Writing a novel can begin with anything: with a theme, with an image, with a snippet of dialogue, with a premise, with a real or imagined event, with a regional accent . . . with with whatever gets the writer’s fingers dancing.
The View that Disappeared began with the conjunction of a few lines of imagined dialogue and various stories that have been handed down in my family. Those lines of dialogue morphed into the Jack Luckner’s voice, his character, his attitude. As for the family stories, they were my grandmother’s tales of her time as a cook in an “old folks’ home” in Portland, Oregon. Needless to say, these stories were not happy little ditties about honored seniors living out their sunset years, or days, in a state of jolly and spritely tranquility.
Then as now, what happens is such places is often more worthy of a Dickensian novel than it is of a glossy sales brochure or a slick radio ad.
I am normally a pathetically slow writer. For me, a normal day is somewhere between 250 and 500 words. Of draft.
Yes, I do a lot of cycling. That is, I write a passage and then cycle back through it, again and again, until the words convey the images and the meanings and the events I want to use to tell the story.
Making matters worse, all too often, I end up going down rabbit trails, writing in circles, jamming the plot—the story’s sequence of events—into a blind alley after another, or, for some reason, having characters doing things and saying things that are, well, out of character.
Yes, characters can and should surprise, and they can and should act in contradictory, complex ways, but characters should never act in ways that don’t fit. If a character does some oddball something, then that oddball something has to be explained and motivated. Its foundations have to be laid, etc.
For example, if your fictional George Washington ends up changing sides and joining with the British, as Benedict Arnold did, then you’d better have established a very good reason for good old George to have done so.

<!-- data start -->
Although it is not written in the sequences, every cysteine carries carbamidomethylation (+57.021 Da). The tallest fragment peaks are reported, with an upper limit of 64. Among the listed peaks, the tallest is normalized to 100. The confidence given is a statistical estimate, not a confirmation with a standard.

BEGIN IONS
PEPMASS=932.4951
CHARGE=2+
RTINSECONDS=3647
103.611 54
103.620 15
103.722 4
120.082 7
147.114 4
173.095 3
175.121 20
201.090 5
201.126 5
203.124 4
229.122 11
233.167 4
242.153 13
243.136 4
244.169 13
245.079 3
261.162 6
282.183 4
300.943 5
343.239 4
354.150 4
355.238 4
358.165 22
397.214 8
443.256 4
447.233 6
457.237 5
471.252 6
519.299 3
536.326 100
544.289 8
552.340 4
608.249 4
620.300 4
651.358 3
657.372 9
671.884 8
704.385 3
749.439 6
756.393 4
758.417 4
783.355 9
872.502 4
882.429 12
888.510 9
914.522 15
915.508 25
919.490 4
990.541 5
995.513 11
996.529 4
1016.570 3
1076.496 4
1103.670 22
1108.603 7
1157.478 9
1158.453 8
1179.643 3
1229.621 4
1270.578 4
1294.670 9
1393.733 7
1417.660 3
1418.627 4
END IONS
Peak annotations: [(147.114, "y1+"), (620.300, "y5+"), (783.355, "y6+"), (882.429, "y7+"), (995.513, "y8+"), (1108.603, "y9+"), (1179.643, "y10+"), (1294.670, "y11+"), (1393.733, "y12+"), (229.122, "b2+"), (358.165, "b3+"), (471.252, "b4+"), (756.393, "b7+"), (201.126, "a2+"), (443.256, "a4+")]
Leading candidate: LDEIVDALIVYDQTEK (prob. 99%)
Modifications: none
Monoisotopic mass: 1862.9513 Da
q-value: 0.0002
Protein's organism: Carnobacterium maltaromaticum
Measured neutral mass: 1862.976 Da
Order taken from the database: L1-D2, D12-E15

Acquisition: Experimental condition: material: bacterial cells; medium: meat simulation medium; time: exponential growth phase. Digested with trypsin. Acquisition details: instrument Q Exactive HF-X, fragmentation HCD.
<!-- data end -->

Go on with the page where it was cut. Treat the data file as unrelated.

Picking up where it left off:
Anyway, when such things as those listed above happen, then the writing progress can and often does come to an abrupt halt. That’s when I often end up wandering around like a lost backpacker in the Montana wilderness, until it finally dawns on me that I’m off down a pointless rabbit trail or that one of my characters really wouldn’t, honestly wouldn’t ever pimp out her bodybuilder husband to the “lonelier” members of her suburban terrorist cell.
Armed with that realization, I must then rip out the offending material and start over from that point, or, alternatively, I must figure out why one of my characters really would, honestly would pimp out her bodybuilder husband to the “lonelier” members of her suburban terrorist cell.
That done, I have to cycle back through the manuscript and change the extant text accordingly, or at least change it enough so that farther along, the character’s motives can be explained in a shocking and exciting reveal.
(Note: the five previous paragraphs are an excursion down a rabbit trail. I’m leaving them in because they illustrate the point. However, they are a side trip. This post isn’t about writing technique as such, but about how I wrote The View that Disappeared.)
That said, that I’m a fairly slow writer, I wrote The View that Disappeared start to finish, with precious little cycling, and in, for me, record time. Writing it took a matter of weeks, rather than months.
That initial draft was followed by a clean-up pass, which in turn was followed by gathering first-readers’ comments, followed by revisions based on those comments, which, happily, were minimal, and, finally, a good deal of professional copyediting. Before the book is formally published, it will go through yet another round of copyediting. Even then, typos will abound.
I believe that what kept my writing pace up was that I didn’t try to write the book “straight.” I used several different points of view, kept the overall tone intimate and conversational, did my utmost to humanize all of the characters, especially the villain, and worked in enough gallows humor to keep the satirical content central without allowing the book to devolve into a ha-ha, ain’t-murder-funny comedy. True, this is a murder mystery, but it is also a satire, one set against a few of life’s grimmer realities.
The book is comparatively short, and, I hope, it does not preach. It is, as far as I can tell, a fast, fun read.
In a sense, this novel mashes up a darker, more urban version of the family-feeling of The Waltons (long after John Boy has grown up), the satirical, contemptuous of M*A*S*H, and the investigative drive and cynicism of a noir murder mystery.
If you’re interested, here’s the link to the Goodreads giveaway.